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About Sleeper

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    Denton, Texas
  • Interests
    Watches, Navigation, optics, telescopes, microscopes, metrology and meteorology.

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  1. I got it open. It is a screw off back. It has a tiny 6 mm quartz movement inside. A $350 watch with a $5 movement. I could put a huge 44 mm movement in this case and still have extra room.
  2. I was just handed a Marc Echo watch. It look like a screw off back but looks like a few people have used a jaxa tool on it and scratched it up. I tried a tacky ball and it is real tight if a screw off. I don't see a notch anywhere for prying off. Any one know how to get in this case?
  3. back and forth cold to hot may do it. Put it in the deep freezer then in a warm oven 105c/220f degree. It may work it loose. The two metals expand and contract at different rates. I have had some luck with this method.
  4. I am a EE and have been working PCs since the 1980s. A long 7 inch shaft #2 Phillips screw driver with a hardened tip has been my go-to tool for the last 30 years, I still have the same one I bought in 1988, it's a Klein and cost $17 back then. The long shaft is helpful in tight spaces and keeps your hands out of the way. A 6 piece Klein Telephone Lineman screwdriver set would go for about $90 / £80. I use the spinner drivers that set comes with allot as well (they have a bent shaft and free spin in the handle and work like a small hand drill). All Dell and HP computers can be completely disassembled with a good #2.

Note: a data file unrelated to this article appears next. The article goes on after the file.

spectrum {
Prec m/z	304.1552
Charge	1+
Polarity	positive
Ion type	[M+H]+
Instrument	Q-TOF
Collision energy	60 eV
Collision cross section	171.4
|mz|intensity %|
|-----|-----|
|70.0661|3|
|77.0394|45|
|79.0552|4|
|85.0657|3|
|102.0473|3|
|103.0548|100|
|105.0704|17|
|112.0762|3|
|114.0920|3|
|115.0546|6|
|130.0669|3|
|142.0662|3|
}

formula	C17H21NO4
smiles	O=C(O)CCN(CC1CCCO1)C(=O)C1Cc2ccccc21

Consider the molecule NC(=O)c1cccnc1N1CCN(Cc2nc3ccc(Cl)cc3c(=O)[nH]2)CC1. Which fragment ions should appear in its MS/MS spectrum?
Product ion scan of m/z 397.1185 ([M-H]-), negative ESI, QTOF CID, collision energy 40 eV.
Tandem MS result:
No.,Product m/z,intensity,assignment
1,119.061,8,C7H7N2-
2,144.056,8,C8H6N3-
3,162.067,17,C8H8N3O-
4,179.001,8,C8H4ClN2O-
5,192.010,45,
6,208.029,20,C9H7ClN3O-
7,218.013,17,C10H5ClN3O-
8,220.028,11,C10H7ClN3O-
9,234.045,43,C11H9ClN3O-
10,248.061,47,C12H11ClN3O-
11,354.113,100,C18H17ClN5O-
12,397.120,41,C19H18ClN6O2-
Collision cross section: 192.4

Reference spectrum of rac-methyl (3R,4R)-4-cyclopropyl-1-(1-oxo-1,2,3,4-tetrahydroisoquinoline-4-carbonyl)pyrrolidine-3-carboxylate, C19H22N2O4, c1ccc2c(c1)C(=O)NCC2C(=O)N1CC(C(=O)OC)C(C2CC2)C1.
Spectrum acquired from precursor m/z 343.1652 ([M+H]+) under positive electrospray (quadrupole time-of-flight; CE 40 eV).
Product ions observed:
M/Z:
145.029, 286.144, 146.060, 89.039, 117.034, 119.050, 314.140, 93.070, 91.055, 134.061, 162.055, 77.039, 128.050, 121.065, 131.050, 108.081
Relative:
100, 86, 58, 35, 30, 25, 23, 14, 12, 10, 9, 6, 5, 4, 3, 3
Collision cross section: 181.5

5. advice on tanks, stay away from the small disposable OXY tanks. Get at least 2 litter refillable OXY tanks. The small disposable tanks are filled with just low pressure gas and last about 45 seconds. They are impossible to dispose of easily. I had to take them to hazardous waste center. Medical grade 4 litter tanks are best. They are easy to get refilled, are filled very clean oxygen and have the same connections as commercial / industrial tanks. A least this all true here in the United States. Don't know about the tanks available to our friends on the other side of the pond.
  6. Working in electronics we now use silver/tin and silver alone all the time since lead is now banned. Heat sinks are important to keep from melting other things. Wet rags, alligators clips and so on. I have a leftover hunk of 25mm thick granite counter I use to put hot parts on to cool them quickly. Also a heat sink will keep the soldered area hotter longer while keeping the rest cool. Old pliers with a rubber band on the handle to hold them closed helps quit a bit when soldering with silver. Use Oxy-MAPP, Oxy-propane or Oxy-acetylene mini torches as they heat faster than butane or propane micro torches. Speed is the key, heating things for a long time just melts it all to a puddle. Oxy-acetylene is like a paint brush it's so fast.